impact will be assessed through a mixture of client profiling at the stores themselves
(client interviews etc.) as well as household interviews in communities surrounding the
various stores.

Wealth ranking has already been carried out in fifteen communities , followed by
interviews with representatives from the different wealth ranking groups. This is
expected to establish:

     the extent to which different wealth groups are able to access agri-inputs
     the constraints faced in accessing agri-inputs
     whether the types of inputs sold in the stores meet the agricultural needs and
      opportunities for diversifying the product range.

Such an Impact Assessment (IA) study is not only illuminating the impact of the
programme but also providing pointers for where the project should go in the future. For
example, should Agent be looking to replicate itself in poorer regions of the country i.e.
widen geographical coverage, or should it be attempting to deepen its reach to poorer
farmers within the areas it is already working? The information is also helping agents
know the needs of their target markets and vary their supplies and services accordingly.
In this way impact assessment is being used as a market research tool.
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The IA study is also expected to reveal other constraints to rural livelihoods, an
approach towards which CARE International is moving. A qualitative approach to a
beneficiary assessment which looks at some case study households and/or
communities can also reveal the extent to which factors such as HIV, rural transport,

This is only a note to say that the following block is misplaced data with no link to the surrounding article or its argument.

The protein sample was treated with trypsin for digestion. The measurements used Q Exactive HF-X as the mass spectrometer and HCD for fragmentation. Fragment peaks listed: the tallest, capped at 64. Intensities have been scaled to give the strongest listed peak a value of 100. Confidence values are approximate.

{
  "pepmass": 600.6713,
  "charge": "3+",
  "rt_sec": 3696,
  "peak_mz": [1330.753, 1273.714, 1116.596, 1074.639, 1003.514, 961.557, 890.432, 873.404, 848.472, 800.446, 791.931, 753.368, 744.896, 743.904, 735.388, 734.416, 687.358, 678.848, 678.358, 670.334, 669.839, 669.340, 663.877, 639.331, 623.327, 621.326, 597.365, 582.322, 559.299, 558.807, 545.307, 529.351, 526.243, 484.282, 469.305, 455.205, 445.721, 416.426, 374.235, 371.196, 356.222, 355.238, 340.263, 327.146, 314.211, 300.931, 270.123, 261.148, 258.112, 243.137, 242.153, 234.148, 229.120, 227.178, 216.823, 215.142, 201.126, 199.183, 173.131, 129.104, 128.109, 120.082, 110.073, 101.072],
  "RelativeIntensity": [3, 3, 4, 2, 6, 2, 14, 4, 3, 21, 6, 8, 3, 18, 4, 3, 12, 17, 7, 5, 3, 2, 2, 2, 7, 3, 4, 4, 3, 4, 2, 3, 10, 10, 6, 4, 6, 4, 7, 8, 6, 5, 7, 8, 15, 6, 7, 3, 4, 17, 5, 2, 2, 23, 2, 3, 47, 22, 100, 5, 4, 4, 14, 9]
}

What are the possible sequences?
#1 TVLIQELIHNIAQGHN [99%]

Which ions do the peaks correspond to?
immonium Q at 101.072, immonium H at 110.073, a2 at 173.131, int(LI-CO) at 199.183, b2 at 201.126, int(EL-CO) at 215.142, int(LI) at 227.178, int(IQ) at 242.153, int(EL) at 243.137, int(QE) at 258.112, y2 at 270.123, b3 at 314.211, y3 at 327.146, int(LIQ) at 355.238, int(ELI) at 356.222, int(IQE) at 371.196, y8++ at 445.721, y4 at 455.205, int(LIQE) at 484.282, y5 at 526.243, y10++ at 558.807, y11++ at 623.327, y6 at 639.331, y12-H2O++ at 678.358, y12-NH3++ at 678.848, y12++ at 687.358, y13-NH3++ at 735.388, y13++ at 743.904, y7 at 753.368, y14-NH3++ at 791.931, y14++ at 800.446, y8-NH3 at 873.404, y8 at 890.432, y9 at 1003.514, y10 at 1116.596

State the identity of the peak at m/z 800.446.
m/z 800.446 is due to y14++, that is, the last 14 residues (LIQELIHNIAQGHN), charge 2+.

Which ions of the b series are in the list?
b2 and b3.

and rural credit affect rural livelihoods. These issues can then be addressed through
Agent III or complimentary initiatives. It is also important for the study to address the
needs of more vulnerable farmers such as the elderly and female heads of households,
particularly widows.

The impact assessment will also provide data to determine whether the form of
marketing of certain inputs is an impediment to poorer and female farmers, particularly
the selling of fertiliser in 50 Kg bags. Although some agents admitted (during the OPR)
that they did break bulk, some agents said they were reluctant to do so because of the
accusations of tampering the product.

The OPR team noted that AGENT II did not provide any credit for farmers although
some agents stated during the OPR that they had flexible payment arrangements with
some of their more trusted customers. If the client profiling of the Impact Assessment
reveals that poorer farmers are not benefiting, CARE can investigate as to how this
constraint might be alleviated in AGENT III.

CARE staff have also indicated that they plan to include in future impact assessment
work, a longitudinal study of the impact of AGENT on both Agents and customers.

3.2    Economic Assessment (Agents and the communities they serve)

In the various meetings held with agents and farmers, during the OPR, it was clear that
the programme had significantly contributed to inputs being available at competitive
prices, especially if the very high transport cost experienced by farmers travelling to
town to purchase their own supplies was included. There were also indications that the
success of some traders had caused other non-project traders to also start stocking
inputs. This, if it generates real and genuine competition will also serve to keep prices in
check and make an additional and useful direct impact on rural incomes.

The fact that some wholesalers have expanded their provision of inputs, through their
own „Agent‟ networks (based on the CARE model) to rural traders has already been
described as the demonstration effect. How much this would have occurred without
AGENT is unknown but clearly the programme showed that money could be made from
delivering agricultural input supplies in rural areas. The attribution of this phenomenon
purely to AGENT may not be incorrect because in the past some suppliers have
expanded their network only to be caught up in the credit default and confusion caused
by government guaranteed loans through the AFC. The interesting aspect now is that
the current system is not based on farmer credit but on cash sales. The programme is
however based on supplier credit and this still creates a risk of Agent default.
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However, The calculation of a realistic economic return on the investment was
impossible given that there was little or no indication of the actual income being derived